What Had to Be Done: The Struggle at the Mill Gates
Part I of The Last Great Strike discusses the Open Shop Era, which preceded and laid the groundwork for the Little Steel Strike. Part II, which includes Chapters 6 through 10, discusses the Strike itself. In Chapter 8, Professor White examines a series of often-violent skirmishes between companies and workers that evidence a desperate attempt by the former to keep the mills open and by the latter to shut them down:
In Monroe and Warren, Michigan, Youngstown, Ohio, and Niles, Illinois, the steel companies were planning to do whatever it took to keep their mills open. They organized back-to-work campaigns, built coaltions with politicians, businesspeople, and police, and fortified their plants with weaponry. They even offered bribes to workers who would support them. In Youngstown, the Mahoning County sheriff, siding with the companies, added 152 special police to his force, purchased over $13,000 worth of gas weapons, and obtained two armored vehicles. And this was not an anomoly. Similar preparations were taking place in other cities.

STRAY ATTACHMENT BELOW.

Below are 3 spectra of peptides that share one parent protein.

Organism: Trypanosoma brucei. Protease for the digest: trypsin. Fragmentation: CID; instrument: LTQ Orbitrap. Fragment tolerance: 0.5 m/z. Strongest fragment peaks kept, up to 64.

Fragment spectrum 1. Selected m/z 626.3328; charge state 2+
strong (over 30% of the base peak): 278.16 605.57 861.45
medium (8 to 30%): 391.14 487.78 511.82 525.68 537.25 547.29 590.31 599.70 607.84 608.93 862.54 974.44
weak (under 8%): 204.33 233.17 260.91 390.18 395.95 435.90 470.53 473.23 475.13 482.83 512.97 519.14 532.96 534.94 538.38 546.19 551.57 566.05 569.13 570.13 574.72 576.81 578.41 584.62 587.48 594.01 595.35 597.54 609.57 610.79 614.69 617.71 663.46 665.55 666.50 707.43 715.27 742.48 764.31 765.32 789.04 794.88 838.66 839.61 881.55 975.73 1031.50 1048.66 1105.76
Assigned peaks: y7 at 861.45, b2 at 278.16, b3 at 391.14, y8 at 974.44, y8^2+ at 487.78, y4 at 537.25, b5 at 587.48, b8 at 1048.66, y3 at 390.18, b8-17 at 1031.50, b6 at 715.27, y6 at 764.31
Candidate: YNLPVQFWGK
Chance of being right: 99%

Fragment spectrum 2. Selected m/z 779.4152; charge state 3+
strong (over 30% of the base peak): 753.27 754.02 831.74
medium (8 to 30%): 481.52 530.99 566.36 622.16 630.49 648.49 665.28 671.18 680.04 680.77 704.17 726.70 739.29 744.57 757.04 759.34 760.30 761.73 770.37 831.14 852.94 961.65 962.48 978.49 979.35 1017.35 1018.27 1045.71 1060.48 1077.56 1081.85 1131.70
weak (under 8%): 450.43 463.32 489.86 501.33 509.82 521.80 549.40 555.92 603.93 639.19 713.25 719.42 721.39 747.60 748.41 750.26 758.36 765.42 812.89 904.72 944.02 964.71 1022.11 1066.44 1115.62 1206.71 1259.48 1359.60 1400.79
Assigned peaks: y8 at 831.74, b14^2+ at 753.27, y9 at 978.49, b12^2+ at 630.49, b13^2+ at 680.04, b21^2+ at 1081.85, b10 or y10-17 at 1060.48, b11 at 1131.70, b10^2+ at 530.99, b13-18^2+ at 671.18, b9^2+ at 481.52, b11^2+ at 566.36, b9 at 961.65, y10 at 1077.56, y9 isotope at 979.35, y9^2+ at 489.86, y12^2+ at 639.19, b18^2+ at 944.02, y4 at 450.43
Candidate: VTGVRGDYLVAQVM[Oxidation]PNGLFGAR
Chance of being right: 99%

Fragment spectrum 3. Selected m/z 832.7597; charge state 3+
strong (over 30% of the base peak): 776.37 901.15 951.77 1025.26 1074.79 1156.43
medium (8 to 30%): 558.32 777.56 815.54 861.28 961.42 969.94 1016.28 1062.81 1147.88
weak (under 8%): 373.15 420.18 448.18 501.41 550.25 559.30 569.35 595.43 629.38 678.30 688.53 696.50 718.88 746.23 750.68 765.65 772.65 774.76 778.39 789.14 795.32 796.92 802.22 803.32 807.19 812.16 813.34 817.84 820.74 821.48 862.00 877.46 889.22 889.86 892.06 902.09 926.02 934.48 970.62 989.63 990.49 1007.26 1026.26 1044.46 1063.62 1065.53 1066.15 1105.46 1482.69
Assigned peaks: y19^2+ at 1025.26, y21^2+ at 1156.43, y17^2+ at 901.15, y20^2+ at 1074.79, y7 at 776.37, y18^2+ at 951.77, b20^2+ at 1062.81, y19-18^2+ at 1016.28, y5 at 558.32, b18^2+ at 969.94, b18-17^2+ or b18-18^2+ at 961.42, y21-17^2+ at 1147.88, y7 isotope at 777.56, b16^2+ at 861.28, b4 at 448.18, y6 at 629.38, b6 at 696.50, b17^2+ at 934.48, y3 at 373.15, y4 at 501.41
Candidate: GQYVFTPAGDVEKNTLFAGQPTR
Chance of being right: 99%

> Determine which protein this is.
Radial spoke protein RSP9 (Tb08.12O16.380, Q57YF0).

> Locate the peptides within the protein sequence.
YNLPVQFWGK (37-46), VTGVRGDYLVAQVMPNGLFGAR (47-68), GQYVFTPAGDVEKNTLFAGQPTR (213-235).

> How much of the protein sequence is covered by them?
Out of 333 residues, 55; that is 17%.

The strikers, meanwhile, were attempting to exercise what they saw as their right to picket. Sometimes, they were peaceful. Picket lines were often populated by women, including women carrying babes in arms, and punctuated with social activies, like dancing. Other times, though, the strikers were violent. When, for example, Republic Steel used airplanes to resupply loyal workers holed up in plants, strikers shot at them. As one striker put it later, "The idea was to do what had to be done."
In the end, it seemed that, no matter what the strikers did, peacful or otherwise, the companies and law enforcement responded with violence. As a result, the discourse around the strike began to center on the need to keep the peace--even at the expense of labor rights.